Wednesday, August 15, 2012

The DElDot Archaeology blog

I had for some time wanted to mention the DElDot Archaeology blog but due to those senior moments of going from one web page to another I keep forgetting to do so.   As you know most States require an archaeological review of the area where new roads are going in and to some degree this blog is an outcome of that. Deldot puts it out and mostly it is about Northern Delaware.  http://blogs.deldot.gov/  Read it and see what great assumptions can be made by just looking a hole with charred wood and very old horse shit.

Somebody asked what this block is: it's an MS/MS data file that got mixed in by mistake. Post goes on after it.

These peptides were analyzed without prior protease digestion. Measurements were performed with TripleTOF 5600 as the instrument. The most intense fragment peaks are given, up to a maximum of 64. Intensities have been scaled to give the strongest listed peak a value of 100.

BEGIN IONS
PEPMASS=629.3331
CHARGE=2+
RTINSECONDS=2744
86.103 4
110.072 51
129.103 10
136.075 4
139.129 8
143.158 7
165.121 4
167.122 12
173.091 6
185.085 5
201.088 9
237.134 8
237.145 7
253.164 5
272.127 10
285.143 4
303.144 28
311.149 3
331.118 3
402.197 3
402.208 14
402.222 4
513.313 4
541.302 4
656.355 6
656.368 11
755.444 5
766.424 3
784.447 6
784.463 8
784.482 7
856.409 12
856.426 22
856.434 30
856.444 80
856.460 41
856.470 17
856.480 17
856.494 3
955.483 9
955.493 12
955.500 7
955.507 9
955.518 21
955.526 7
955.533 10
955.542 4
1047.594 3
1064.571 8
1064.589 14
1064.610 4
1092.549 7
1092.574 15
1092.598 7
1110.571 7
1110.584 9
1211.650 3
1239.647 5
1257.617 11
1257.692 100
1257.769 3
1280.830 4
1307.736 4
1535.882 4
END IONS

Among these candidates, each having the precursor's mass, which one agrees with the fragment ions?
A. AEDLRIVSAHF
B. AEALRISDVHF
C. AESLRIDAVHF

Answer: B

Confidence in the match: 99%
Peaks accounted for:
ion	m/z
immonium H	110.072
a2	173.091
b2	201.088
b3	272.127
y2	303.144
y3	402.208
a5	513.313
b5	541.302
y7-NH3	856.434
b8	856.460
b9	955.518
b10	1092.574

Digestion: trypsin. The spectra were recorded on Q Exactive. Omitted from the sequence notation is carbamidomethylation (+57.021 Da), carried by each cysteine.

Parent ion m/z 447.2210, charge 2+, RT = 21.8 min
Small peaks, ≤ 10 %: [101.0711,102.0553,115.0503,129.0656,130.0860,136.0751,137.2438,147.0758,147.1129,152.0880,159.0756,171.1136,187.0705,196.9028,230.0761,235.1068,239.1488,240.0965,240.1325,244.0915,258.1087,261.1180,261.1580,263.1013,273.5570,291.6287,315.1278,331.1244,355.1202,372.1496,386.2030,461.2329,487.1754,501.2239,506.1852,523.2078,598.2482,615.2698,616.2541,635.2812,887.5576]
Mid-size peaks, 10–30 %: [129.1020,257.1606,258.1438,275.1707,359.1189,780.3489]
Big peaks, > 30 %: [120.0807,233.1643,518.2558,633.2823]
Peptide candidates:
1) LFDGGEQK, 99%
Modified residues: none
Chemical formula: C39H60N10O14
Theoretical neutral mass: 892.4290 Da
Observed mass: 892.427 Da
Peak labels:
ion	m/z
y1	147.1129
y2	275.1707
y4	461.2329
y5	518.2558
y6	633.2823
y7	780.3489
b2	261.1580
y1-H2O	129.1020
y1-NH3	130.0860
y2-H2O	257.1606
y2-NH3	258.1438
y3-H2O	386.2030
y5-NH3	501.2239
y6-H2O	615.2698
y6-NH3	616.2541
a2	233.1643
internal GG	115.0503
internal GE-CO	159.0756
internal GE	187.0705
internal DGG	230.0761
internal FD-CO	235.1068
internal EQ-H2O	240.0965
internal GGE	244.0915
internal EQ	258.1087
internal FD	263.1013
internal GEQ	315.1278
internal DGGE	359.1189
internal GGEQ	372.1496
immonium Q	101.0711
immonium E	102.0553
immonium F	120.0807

Giddy-yup! Food consumption and horse riding were the themes this week at the Rumsey/Polk Tenant/ site, and we found food remains and “horsey” items galore. Several large trash pits dating from the eighteenth and nineteenth centuries were excavated this week. A few pits that would have been used to store food, ie. “subfloor cold storage pits” in particular contained lots of evidence of the types of animals raised, ridden, and eaten on the farm. Objects such as a stirrup and a horseshoe revealed the former residents rode horses, an expensive commodity at the time, and one that required riding skills and equipment, horse stalls, and paddock enclosures. Riding horses also needed to be continuously shoed by local blacksmiths, which created an added expense to horse ownership. These finds will be researched and may be dated to give us more clues about when horses were used at the site. Careful excavation by crew members also recovered tiny egg shell fragments–likely from chicken eggs– delicate fish bones, and teeth, leg, foot and shoulder bones from pigs and cows. The fish may have been caught in the nearby creek or were bought at the local market. Domesticated chickens, pigs, and cows were likely raised by the tenants on the farm. Extra meat produced during seasonal livestock slaughter was probably bartered for other goods with neighbors or local shop keepers, a common practice during the eighteenth and nineteenth century that strengthened social and economic ties between community members.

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